NRAS is an attempt to find one of the Holy Grails of housing policy: a way to get the private sector to fund and build affordable rental housing.  Ever since the advent of compulsory superannuation in the 1990s , housing policy makers have pondered over how to get some of this superannuation money into rental housing.  The problem is, the structure of the private rental market in Australia just doesn't suit superannuation funds.  It is driven by small investors who use operating losses to minimise tax and make up for it later through capital gain.  Superannuation funds can't do this so rental investment isn't attractive to them.  It's also too small-scale - the big superannuation funds aren't interested in investing half a million dollars into a house, they only invest in chunks of $50m or more.

Early on some attempts were made to interest these big investors in the scheme.  However, while they nibbled at the bait they didn't swallow the hook.  The returns were still not good enough for them.  There was still no way to invest in big enough chunks to satisfy them.  And it was not flexible enough - it was too hard to sell out of if they wanted to down the track.

This failure to land the big fish, plus the fact that the scheme was launched in the middle of a credit squeeze, meant the scheme struggled to achieve its targets.  Other problems didn't help.  The cumbersome Commonwealth-State approval system and the insistence on detailed, site-specific applications meant that plenty of opportunities were lost.  Time is literally money in the property industry, and as NRAS approvals were delayed many developers elected to sell on the open market rather than wait, sending proposals back to Square 1.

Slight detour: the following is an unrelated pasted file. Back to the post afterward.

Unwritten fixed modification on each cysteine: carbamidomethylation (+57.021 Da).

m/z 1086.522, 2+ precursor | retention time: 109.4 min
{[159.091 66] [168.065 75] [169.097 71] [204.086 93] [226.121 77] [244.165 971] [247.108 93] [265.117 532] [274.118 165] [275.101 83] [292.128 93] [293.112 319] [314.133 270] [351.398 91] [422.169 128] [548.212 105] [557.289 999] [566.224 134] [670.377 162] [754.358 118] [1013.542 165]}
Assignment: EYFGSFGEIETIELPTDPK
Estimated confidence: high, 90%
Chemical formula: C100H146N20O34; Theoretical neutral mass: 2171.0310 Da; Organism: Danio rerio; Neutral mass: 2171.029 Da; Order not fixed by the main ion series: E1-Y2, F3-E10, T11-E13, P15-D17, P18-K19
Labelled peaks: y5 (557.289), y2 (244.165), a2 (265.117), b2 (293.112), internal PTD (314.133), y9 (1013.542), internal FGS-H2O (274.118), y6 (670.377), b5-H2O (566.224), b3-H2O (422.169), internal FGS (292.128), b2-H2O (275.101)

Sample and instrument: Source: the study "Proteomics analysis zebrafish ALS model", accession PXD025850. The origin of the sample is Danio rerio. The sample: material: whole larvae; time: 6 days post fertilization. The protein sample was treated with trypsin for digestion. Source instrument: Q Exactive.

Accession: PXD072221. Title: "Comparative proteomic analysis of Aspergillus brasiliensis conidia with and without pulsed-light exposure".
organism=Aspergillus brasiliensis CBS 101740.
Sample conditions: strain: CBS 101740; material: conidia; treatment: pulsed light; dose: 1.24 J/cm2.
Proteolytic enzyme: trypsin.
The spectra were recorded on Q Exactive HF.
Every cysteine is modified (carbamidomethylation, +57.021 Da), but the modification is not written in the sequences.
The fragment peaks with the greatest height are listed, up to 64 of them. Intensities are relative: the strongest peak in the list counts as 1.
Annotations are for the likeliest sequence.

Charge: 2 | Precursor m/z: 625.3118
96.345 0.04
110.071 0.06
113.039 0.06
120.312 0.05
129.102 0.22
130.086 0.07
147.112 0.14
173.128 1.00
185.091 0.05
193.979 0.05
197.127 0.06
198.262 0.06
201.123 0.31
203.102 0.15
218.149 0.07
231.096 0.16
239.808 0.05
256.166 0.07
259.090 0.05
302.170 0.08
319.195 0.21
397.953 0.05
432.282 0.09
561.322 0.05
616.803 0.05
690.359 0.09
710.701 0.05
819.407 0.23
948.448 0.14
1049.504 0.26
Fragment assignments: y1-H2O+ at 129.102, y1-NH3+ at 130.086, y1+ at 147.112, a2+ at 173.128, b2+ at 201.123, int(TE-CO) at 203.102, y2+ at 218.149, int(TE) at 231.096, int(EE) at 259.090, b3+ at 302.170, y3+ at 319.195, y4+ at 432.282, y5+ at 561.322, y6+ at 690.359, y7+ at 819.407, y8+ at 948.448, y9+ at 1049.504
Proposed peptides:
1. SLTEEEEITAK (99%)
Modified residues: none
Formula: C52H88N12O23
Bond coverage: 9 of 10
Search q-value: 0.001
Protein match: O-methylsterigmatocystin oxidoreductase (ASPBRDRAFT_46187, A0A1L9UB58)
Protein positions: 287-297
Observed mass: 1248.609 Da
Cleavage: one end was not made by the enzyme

Nonetheless the program has succeeded in delivering a substantial amount of affordable rental housing.  By June 2013, the date of the most recent published update, over 14,000 dwellings were tenanted under the scheme and another 24,000 were in progress.  This is well short of the 50,000 target but the pace has been steadily picking up after the slow start.